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UNLV Ombuds: Why You Might Be an Excellent Campus Mediator

UNLV Ombuds: Why You Might Be an Excellent Campus Mediator

Recently, the Ombuds Office put out a call for applications for its January 2022 Campus Mediators cohort. I would like to take a moment to share a few reasons why becoming a campus mediator can be a rewarding way to serve the UNLV employee community.

The Ombuds Office at UNLV offers many services to employees. Individual consultations, one-on-one coaching, group training, and facilitated group conversations are some of the most utilized. The office’s mediation practice is another service that can benefit the community, and it relies on a deep pool of volunteer mediators to be its most effective.

In facilitative mediation, the mediators help guide the parties through a conversation that culminates in an agreement on a resolution to the issues facing them. Unlike evaluative mediation or arbitration, the mediators do not render a judgment or issue findings. Rather, they are present to provide structure to the conversation and to ensure that both parties abide by the ground rules that they agree to at the outset. Good mediators are able to “set the table” so that the parties can best work together on brainstorming and, ultimately, agreeing on, a path forward.

Both evaluative and facilitative mediation have their strengths and weaknesses. In cases involving a business dispute, for example, an evaluative mediator may be able to determine a solution (typically involving the external valuation of the good or service whose disposition is being contested) that, while it may not completely satisfy both parties, at least seems to be fairly arrived at. When the parties will continue to have daily interactions and will have to work together going forward, facilitative mediation offers them a chance to redefine their relationships, articulating expectations and boundaries that they both can agree on.

In the workplace, facilitative mediation, then, has some distinct advantages.

The best facilitative mediators are empathic, high-EQ people who are able to be multi-partial—understanding the positions of all parties to a dispute while not “siding” with any—while defusing the inevitable tensions that accompany a high-stakes, emotionally-fraught discussion. Since the mediators are not placing a value on tangible or intangible items or delivering a verdict, they do not need formal training in those disciplines. It is more important to guide the parties to a mutually-acceptable resolution of their issues than to decide for them how to proceed. Indeed, the latter course is counter to the letter and spirit of facilitative mediation.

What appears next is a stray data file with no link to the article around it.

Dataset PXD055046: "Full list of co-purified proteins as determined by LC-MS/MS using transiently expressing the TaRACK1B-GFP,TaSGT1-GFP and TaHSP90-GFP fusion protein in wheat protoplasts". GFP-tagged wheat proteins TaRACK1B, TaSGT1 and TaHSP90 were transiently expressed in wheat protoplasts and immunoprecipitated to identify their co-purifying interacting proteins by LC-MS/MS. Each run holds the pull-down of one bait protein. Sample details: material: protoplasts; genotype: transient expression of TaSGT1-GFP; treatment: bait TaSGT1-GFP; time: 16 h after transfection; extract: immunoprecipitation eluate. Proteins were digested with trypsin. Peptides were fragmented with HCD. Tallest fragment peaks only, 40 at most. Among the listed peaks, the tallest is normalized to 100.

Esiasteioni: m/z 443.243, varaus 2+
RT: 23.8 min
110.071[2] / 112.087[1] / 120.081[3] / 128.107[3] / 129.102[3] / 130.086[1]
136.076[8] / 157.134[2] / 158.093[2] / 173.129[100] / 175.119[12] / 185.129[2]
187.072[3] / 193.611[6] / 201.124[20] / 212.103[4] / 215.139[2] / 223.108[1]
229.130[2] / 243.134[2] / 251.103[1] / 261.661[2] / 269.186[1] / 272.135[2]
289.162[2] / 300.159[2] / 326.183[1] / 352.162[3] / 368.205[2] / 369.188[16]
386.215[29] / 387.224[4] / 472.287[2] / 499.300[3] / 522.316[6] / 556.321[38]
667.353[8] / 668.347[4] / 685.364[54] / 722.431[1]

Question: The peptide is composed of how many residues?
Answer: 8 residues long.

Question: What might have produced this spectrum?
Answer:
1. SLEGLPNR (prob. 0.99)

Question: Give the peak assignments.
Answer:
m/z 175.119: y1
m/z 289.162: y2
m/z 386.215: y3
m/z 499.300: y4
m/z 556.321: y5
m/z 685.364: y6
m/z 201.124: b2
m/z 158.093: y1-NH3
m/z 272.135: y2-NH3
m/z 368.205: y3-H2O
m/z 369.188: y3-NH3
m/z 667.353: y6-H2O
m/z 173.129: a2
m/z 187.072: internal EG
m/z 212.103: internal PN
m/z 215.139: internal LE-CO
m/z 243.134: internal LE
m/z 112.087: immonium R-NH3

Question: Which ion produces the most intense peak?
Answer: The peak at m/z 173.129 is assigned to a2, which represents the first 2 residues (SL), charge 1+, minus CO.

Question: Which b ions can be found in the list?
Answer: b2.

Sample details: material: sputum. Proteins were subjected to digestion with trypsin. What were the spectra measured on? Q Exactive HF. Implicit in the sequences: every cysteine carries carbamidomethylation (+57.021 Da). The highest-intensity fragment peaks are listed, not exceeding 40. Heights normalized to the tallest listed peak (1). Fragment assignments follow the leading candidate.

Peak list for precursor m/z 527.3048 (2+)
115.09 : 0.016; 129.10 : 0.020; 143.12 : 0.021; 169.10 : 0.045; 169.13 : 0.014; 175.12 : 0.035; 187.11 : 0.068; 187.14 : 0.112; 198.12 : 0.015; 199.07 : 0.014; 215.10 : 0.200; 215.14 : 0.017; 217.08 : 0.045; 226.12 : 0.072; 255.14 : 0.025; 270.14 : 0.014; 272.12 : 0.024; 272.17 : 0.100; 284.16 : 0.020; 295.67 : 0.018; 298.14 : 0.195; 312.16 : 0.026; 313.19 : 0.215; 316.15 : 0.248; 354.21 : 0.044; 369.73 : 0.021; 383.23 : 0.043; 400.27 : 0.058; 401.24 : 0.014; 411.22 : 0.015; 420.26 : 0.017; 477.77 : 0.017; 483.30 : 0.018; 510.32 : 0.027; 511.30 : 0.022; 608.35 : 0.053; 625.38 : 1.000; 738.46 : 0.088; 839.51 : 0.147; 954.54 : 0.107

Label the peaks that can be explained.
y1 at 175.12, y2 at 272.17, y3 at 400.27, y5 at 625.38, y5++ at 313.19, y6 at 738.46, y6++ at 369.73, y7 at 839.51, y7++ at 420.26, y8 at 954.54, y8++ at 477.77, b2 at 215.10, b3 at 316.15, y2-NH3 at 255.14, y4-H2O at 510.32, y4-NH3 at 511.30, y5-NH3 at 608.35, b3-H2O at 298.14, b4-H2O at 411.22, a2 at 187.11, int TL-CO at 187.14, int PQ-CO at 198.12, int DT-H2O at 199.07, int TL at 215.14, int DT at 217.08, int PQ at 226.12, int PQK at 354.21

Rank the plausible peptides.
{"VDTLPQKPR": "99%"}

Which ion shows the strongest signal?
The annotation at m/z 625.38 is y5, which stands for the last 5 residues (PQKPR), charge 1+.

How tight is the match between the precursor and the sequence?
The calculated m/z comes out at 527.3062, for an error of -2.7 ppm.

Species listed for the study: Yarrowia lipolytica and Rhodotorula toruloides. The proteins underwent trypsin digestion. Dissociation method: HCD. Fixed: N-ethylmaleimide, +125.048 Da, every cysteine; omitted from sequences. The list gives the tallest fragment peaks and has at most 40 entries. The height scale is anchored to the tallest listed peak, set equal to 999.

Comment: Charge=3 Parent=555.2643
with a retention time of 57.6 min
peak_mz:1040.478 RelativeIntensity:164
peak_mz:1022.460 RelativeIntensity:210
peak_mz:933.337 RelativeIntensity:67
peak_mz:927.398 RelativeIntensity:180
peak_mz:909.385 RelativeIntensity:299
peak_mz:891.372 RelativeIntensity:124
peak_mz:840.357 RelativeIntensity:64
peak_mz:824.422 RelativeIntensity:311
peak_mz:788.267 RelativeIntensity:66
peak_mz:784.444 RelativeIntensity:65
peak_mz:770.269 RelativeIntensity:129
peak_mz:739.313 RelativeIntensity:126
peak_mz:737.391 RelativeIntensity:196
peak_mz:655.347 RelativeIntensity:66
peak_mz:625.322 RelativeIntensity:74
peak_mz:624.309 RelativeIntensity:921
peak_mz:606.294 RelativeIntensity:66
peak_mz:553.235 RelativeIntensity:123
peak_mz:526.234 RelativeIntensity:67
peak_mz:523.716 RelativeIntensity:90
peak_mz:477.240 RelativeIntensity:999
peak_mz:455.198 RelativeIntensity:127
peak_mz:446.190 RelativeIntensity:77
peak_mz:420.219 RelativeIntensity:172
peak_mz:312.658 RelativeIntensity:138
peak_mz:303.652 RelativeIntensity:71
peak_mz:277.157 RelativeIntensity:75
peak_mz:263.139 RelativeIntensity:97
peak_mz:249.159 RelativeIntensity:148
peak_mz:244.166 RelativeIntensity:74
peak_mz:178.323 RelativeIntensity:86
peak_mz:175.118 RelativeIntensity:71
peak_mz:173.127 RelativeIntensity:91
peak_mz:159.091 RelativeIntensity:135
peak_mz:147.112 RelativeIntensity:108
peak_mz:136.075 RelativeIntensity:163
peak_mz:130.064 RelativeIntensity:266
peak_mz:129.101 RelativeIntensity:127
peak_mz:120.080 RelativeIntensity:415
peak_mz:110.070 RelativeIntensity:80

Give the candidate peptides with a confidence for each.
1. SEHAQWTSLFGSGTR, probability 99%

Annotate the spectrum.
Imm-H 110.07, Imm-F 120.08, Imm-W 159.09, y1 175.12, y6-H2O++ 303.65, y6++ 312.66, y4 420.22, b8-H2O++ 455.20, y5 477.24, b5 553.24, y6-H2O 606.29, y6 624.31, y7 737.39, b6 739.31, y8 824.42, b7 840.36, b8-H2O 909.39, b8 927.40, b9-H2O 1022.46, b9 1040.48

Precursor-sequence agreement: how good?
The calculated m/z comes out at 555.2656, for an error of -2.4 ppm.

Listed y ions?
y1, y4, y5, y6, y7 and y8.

At UNLV, the Ombuds Office has intentionally solicited applications from all full-time employees, regardless of rank or status, to serve as campus mediators for the reason that a mediation pool that looks more like the employee body is more likely to engender the kinds of trust that enable an effective mediation. Whether you are a classified staff member, academic faculty, or administrative faculty, if you think you have the skills needed to be a good mediator, you are strongly encouraged to apply.

All new campus mediators take the 40-hour Basic Mediation Essentials course at the Boyd School of Law, which is a first step that many practicing mediators take. Once trained, they are placed in the mediation pool and may be asked to serve as mediators for no more than a pair of two-hour sessions each month.   Mediators also participate in an additional one to two hours of continuing education and training each month.

We use a co-mediation model in our practice, meaning there are two mediators present at each mediation. They each have a co-equal share in guiding the discussion, and do not “represent” either party, instead remaining multi-partial throughout the process.

In the mediation intake process, the parties have a chance to identify any mediators they would like to work with, and any who they would like to disqualify from working with them due to a conflict of interest. Mediators, too, may decline service on a mediation panel due to a conflict of interest with a party. Again, the overarching goal is to provide both parties with the best setting for them to reach a productive agreement.

As in any organization, there is conflict at UNLV. A vital, well-staffed, and representative pool of mediators is an essential part of facilitative mediation program that gives UNLV employees another informal, empowering tool for resolving those conflicts.

If you are interested in applying, please see the Call for Campus Mediators. Applications for this cycle will be accepted through November 15.

–David G. Schwartz, UNLV Ombuds

Read the complete article here.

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